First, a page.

NPR and Pitchfork: Putting their Best Metal of 2011 lists in perspective
The generous view on year-end/best-of lists of bloggers or websites is that they are often an exercise in an earnest, optimistic type of narcissism. I’ve done one myself, so I’m not guiltless in that aspect — but I’ve begun to realize that most of the lists currently being published are also exercises in varying, and scalable degrees of exclusionism. I say this because in the past two years major non-metal/indie oriented media outlets have taken it upon themselves to declare to their reading audiences what is the Best Metal of the Year. I’m referring to websites such as NPR, Pitchfork Media, Spin, PopMatters, Stereogum, Noisecreep, Frontier Psychiatrist, etc (just do a google search for “Best Metal of 2011” where you’ll see a good portion of these on the first page of search results). There are countless other minor non-metal oriented blogs and sites that have their own list up as well, and they all pretty much loosely mirror one of the examples posted above.
This is a curiously new phenomenon: ten, seven, even six or five years ago you wouldn’t find non-metal/indie media daring to touch the very idea of the “best metal” released in those years. The cynic in me wants to ask, “Did the hipsters get tired of all the garage-rock bands ironically limping around Brooklyn?” That is mean spirited I know, but part of me does wonder, how long will this new found interest last? First let me offer this: I am not attempting to argue that these sites have no business publishing best of metal year end lists, nor am I attempting to critically analyze their selections. Each of the writers of these lists have their own tastes, preferences, and the right to promote them…but after mulling these lists over for a few weeks and listening to most of the albums on them, one thing has become very clear to me: The most popular of these lists are created by a handful of very prolific writers/bloggers, and the rest stem from the templates laid out by said writers. In particular, the highly read and discussed lists from NPR’s Lars Gotrich and Pitchfork/Stereogum’s Brandon Stosuy are parroted throughout the blogosphere. In deserving respect to these two writers, they both offer their opinions with interesting takes and lucid arguments. I enjoy reading their stuff, and dislike having to single them out — however due to their popularity, I feel they are liable to be held to a higher standard.
Without delving too deeply into Gotrich and Stosuy’s lists, the most obviously striking things about them both is that they tend to lean heavily on the new crop of post-black metal bands. There are occasional death metal albums sprinkled throughout, the odd doom record, and a good bit of math-metal (I hate that label but its what everyone uses). Okay fine, I actually like a few of their selections as well, but here’s a question: Aren’t we missing something in terms of various other styles of metal? You’ll notice that traditional metal and power metal are noticeably absent from these lists. Gotrich’s 2010 list was even more narrowed down to include ambient and noise records alongside new post-black metal releases. I have no problem with Agalloch’s excellent Marrow of the Spirit taking the number one spot, but where on the list were the then new and stunningly great albums by Blind Guardian and Accept? These were widely acknowledged as some of the most brilliant work by either band, and both came as surprises completely out of the blue. In his 2011 list, Gotrich misses out on the masterful Iconoclast by Symphony X, a ferocious album that has won them more believers than anything else in their catalog. How about the woefully underrated Faroese trad-meets-folk metallers Týr and their fantastic new record The Lay Of Thrym? I could go on and on, and apply the same misses to Stosuy’s lists for 2010 and 2011. (And while we’re on the subject of black metal, how do both of these guys miss Enslaved’s Axioma Ethica Odini as well as the 2011’s excellent Taake release Noregs Vaapen, and Burzum’s defiant, shifting Fallen?)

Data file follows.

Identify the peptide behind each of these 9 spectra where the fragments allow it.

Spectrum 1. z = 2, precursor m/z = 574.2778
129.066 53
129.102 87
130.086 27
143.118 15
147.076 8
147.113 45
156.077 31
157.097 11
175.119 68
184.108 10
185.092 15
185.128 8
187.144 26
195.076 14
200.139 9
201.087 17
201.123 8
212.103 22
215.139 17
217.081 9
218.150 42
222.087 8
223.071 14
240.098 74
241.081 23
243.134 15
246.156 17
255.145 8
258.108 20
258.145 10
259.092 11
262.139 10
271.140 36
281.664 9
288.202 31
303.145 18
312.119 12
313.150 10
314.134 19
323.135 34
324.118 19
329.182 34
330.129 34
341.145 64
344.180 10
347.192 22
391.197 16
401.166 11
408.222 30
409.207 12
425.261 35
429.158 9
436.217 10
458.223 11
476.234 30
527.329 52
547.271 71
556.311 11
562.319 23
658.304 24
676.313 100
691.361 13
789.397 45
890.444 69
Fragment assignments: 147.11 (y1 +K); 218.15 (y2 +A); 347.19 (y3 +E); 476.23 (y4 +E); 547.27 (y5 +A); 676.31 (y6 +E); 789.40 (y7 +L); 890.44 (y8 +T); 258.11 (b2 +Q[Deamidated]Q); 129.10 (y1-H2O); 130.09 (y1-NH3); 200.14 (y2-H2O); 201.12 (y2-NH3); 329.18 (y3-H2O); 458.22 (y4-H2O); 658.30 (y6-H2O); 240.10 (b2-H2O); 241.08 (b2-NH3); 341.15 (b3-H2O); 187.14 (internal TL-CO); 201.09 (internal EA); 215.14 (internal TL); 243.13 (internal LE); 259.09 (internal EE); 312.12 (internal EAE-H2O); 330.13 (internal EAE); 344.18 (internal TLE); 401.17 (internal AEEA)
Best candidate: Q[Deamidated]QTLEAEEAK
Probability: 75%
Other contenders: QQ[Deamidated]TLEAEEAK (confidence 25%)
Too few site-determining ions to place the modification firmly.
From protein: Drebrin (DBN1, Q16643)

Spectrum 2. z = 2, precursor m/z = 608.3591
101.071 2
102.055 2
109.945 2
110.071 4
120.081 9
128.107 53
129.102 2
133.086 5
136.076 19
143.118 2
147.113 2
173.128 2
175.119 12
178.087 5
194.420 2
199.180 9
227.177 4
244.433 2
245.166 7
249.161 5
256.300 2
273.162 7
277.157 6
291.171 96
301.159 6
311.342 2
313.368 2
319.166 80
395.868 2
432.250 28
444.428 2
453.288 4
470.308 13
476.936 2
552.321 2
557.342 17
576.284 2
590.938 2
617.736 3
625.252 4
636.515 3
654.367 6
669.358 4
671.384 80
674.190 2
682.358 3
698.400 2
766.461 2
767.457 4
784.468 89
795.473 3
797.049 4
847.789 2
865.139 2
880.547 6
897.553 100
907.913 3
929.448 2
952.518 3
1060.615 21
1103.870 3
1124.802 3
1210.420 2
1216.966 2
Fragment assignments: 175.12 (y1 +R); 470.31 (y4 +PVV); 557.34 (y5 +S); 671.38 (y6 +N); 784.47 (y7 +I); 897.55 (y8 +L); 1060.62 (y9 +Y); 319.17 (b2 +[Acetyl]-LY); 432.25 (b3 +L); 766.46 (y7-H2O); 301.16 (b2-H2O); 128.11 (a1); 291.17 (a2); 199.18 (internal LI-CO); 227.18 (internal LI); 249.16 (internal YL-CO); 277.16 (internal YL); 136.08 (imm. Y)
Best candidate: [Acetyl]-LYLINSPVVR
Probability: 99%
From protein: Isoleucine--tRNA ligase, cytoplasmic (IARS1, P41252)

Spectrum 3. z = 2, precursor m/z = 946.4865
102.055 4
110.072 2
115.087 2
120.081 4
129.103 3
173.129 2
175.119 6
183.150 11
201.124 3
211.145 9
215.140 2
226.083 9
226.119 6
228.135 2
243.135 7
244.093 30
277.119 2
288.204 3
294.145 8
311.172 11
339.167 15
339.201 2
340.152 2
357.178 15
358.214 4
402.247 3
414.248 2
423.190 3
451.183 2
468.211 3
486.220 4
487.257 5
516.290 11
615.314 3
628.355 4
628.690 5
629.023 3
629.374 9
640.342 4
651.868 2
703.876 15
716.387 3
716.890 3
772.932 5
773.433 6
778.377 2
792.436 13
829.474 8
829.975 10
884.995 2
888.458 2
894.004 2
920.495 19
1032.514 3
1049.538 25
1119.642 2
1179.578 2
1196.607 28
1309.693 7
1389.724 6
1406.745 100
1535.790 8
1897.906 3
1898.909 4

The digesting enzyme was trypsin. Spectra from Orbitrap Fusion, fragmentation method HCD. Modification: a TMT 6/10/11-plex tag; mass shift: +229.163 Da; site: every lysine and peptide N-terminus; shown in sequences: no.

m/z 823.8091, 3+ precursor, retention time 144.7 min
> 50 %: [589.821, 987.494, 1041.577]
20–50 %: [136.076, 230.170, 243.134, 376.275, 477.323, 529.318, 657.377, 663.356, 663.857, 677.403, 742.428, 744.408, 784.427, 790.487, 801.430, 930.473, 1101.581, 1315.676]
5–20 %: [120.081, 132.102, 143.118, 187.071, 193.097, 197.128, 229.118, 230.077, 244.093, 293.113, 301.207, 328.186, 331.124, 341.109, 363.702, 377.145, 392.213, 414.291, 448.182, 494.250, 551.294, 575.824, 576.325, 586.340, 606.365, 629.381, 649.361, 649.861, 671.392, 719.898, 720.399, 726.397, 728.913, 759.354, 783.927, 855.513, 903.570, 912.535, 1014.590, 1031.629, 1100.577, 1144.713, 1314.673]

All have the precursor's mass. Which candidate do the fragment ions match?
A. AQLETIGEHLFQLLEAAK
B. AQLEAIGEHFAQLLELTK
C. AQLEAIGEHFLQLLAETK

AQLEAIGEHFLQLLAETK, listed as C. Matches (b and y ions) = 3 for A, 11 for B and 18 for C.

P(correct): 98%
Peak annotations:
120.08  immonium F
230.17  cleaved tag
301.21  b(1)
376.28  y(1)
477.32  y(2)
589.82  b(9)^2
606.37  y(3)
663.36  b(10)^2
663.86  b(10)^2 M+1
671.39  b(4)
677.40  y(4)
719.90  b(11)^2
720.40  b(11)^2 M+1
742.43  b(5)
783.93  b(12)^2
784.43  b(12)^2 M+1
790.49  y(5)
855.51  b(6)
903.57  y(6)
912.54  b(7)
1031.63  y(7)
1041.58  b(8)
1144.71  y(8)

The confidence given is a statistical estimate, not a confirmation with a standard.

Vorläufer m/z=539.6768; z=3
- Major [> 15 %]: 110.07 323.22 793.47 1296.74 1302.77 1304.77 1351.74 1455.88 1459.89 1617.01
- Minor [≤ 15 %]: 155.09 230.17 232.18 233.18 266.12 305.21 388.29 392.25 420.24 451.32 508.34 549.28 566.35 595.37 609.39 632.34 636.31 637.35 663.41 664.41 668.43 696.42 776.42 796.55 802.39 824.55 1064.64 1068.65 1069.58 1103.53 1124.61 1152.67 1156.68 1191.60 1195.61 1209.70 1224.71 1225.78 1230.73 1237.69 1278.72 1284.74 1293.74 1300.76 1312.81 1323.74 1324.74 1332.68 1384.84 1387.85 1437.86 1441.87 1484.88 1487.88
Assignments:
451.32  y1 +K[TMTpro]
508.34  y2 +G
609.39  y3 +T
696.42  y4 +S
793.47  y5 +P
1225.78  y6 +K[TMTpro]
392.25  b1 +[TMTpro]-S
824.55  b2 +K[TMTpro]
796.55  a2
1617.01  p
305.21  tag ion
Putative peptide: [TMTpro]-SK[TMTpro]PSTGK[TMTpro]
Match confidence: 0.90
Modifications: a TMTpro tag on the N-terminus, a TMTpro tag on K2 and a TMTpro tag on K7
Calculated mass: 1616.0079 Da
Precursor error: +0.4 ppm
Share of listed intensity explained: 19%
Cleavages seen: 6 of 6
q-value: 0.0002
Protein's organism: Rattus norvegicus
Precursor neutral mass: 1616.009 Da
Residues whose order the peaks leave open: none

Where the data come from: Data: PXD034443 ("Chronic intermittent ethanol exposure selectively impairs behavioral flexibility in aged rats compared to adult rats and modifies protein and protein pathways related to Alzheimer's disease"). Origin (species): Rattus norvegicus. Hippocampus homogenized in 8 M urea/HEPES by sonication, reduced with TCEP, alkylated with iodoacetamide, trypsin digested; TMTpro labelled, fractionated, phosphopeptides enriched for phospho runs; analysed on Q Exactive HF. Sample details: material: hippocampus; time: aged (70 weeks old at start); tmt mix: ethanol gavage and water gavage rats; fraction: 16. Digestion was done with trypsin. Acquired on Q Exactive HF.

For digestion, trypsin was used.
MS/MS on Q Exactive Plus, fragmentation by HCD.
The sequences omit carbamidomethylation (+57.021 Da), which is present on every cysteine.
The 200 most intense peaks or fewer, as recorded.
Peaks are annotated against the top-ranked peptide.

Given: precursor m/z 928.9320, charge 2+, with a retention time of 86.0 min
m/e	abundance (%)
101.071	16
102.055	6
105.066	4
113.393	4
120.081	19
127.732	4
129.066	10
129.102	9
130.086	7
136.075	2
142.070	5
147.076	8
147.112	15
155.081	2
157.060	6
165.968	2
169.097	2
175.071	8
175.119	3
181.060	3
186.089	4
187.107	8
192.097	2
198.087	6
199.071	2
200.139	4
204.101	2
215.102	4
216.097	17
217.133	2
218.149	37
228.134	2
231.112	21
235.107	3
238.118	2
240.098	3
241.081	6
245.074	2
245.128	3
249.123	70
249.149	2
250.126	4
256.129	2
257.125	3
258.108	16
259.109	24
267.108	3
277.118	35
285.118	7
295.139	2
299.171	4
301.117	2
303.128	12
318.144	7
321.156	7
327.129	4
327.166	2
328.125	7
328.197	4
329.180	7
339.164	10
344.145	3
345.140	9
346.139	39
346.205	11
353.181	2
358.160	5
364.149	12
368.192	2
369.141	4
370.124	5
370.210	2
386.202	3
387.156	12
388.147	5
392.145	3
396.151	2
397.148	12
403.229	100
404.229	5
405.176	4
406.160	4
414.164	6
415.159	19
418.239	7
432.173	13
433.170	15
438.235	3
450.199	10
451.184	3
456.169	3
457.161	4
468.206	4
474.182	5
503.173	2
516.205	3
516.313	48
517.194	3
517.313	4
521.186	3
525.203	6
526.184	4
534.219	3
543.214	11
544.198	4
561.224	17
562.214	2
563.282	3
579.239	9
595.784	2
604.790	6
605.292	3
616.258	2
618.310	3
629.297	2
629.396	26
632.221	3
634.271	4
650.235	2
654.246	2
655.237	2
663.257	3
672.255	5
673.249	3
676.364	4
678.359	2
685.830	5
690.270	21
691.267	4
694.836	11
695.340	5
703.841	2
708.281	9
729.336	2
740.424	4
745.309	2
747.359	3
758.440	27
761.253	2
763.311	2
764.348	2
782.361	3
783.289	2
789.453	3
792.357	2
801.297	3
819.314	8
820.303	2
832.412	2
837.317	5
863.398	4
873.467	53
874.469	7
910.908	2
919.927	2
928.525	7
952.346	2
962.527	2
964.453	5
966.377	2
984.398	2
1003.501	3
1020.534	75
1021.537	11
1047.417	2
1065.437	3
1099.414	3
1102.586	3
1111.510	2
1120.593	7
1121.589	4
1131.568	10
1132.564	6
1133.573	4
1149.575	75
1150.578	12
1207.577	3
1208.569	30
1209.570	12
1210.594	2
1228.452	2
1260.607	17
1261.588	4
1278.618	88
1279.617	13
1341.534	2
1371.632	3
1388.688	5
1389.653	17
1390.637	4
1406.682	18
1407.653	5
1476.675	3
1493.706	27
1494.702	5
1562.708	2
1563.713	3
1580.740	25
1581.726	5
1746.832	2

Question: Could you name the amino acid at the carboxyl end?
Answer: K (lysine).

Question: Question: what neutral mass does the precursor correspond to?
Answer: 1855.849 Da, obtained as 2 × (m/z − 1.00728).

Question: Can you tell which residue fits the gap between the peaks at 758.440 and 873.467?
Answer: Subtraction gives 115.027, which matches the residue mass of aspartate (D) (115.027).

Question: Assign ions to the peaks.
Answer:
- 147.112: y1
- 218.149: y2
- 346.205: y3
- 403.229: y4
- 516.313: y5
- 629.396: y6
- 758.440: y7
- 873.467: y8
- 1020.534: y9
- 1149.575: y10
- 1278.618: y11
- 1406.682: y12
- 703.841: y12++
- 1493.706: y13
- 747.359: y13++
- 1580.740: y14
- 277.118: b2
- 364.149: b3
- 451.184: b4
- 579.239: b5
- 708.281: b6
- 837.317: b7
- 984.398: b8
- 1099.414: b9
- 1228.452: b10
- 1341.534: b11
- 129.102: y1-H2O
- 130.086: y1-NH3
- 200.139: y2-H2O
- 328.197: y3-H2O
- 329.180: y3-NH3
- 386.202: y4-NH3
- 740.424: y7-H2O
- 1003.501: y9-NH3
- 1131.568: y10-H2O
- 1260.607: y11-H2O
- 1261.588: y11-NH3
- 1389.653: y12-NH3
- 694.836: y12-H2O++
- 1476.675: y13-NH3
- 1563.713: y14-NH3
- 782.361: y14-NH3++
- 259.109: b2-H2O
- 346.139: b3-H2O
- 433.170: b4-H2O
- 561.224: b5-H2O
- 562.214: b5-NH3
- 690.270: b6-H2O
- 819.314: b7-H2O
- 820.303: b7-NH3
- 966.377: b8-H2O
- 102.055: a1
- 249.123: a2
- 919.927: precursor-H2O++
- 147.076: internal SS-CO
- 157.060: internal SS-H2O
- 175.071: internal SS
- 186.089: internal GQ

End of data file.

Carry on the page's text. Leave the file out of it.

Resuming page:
It should be all too clear by now that Gotrich and Stosuy do not like traditional or power metal at all. To such a degree that they will willingly ignore popular, widely lauded albums that fall into those styles. To each his own right? Yes. But here’s my problem: these are two very influential writers. Their opinions as mentioned before are parroted around the web, and frankly, that’s where a lot of this type of discussion takes place. What concerns me is that these lists are being trotted out for readers and listeners not already familiar with metal in general. What Gotrich and Stosuy present to these types of audiences is a mere sliver of the many styles of metal that are actually available out there. An NPR listener might actually be capable of being interested in metal that is delivered with a clean, melodic vocalist, or be able to enjoy a record that isn’t washed out in synths and shoegaze influences (cheap shot I know). There are plenty of bands who put out quality releases that this hypothetical person could enjoy, but they might never know about them.